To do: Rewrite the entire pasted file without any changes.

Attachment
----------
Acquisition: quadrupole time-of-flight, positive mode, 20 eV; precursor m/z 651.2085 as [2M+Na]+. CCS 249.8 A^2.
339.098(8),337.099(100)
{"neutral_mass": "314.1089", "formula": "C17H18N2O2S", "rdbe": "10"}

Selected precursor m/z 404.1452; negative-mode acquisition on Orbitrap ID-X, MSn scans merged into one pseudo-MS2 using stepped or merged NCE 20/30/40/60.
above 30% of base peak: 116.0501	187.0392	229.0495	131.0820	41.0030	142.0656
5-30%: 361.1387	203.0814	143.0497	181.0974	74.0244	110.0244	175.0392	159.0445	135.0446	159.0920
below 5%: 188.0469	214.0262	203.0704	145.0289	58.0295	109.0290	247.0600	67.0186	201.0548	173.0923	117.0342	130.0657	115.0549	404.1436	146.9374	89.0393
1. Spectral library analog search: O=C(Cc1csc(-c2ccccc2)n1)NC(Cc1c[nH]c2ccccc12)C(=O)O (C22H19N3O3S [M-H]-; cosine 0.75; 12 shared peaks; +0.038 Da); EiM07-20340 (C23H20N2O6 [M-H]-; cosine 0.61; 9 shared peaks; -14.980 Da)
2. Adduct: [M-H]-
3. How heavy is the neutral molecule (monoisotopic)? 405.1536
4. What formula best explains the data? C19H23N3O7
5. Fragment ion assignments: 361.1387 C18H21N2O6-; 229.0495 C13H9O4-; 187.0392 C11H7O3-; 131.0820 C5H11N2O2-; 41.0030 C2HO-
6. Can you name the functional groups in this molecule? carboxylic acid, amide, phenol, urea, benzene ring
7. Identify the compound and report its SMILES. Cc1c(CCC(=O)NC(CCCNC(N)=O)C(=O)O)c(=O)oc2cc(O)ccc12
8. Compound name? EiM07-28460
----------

Acquisition: quadrupole time-of-flight, positive mode, 20 eV; precursor m/z 651.2085 as [2M+Na]+. CCS 249.8 A^2.
339.098(8),337.099(100)
{"neutral_mass": "314.1089", "formula": "C17H18N2O2S", "rdbe": "10"}

Selected precursor m/z 404.1452; negative-mode acquisition on Orbitrap ID-X, MSn scans merged into one pseudo-MS2 using stepped or merged NCE 20/30/40/60.
above 30% of base peak: 116.0501	187.0392	229.0495	131.0820	41.0030	142.0656
5-30%: 361.1387	203.0814	143.0497	181.0974	74.0244	110.0244	175.0392	159.0445	135.0446	159.0920
below 5%: 188.0469	214.0262	203.0704	145.0289	58.0295	109.0290	247.0600	67.0186	201.0548	173.0923	117.0342	130.0657	115.0549	404.1436	146.9374	89.0393
1. Spectral library analog search: O=C(Cc1csc(-c2ccccc2)n1)NC(Cc1c[nH]c2ccccc12)C(=O)O (C22H19N3O3S [M-H]-; cosine 0.75; 12 shared peaks; +0.038 Da); EiM07-20340 (C23H20N2O6 [M-H]-; cosine 0.61; 9 shared peaks; -14.980 Da)
2. Adduct: [M-H]-
3. How heavy is the neutral molecule (monoisotopic)? 405.1536
4. What formula best explains the data? C19H23N3O7
5. Fragment ion assignments: 361.1387 C18H21N2O6-; 229.0495 C13H9O4-; 187.0392 C11H7O3-; 131.0820 C5H11N2O2-; 41.0030 C2HO-
6. Can you name the functional groups in this molecule? carboxylic acid, amide, phenol, urea, benzene ring
7. Identify the compound and report its SMILES. Cc1c(CCC(=O)NC(CCCNC(N)=O)C(=O)O)c(=O)oc2cc(O)ccc12
8. Compound name? EiM07-28460